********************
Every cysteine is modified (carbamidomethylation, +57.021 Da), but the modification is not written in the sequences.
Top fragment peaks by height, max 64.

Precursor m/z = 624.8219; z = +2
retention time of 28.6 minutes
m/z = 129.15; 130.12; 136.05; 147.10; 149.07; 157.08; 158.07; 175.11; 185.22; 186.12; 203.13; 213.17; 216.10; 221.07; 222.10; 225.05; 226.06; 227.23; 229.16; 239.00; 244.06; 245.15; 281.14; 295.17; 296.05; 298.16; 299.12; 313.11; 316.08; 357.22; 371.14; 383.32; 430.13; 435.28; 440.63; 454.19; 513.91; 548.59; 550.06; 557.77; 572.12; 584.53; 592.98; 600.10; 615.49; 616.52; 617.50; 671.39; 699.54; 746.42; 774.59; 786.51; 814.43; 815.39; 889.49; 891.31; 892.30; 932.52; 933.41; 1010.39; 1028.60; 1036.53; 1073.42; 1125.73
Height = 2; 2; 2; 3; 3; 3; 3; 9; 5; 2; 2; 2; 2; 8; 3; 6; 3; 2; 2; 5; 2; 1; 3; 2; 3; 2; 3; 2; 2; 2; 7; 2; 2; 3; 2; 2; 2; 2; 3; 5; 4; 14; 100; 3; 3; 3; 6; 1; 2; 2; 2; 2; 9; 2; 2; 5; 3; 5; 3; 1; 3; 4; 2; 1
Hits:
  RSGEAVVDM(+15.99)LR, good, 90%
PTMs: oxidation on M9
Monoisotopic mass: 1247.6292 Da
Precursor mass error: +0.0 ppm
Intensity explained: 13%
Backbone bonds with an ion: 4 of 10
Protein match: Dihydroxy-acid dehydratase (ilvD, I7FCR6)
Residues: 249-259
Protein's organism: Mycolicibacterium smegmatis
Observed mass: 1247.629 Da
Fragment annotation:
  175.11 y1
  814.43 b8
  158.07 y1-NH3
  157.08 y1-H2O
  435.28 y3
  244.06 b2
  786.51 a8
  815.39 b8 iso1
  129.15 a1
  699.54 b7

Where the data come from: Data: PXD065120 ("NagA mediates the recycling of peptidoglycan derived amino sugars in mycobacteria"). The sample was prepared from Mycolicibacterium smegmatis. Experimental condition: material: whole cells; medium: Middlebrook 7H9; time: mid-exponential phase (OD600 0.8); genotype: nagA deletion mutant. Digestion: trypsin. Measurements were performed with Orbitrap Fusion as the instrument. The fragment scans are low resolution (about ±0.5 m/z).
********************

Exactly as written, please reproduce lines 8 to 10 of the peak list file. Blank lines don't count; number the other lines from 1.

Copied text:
  RSGEAVVDM(+15.99)LR, good, 90%
PTMs: oxidation on M9
Monoisotopic mass: 1247.6292 Da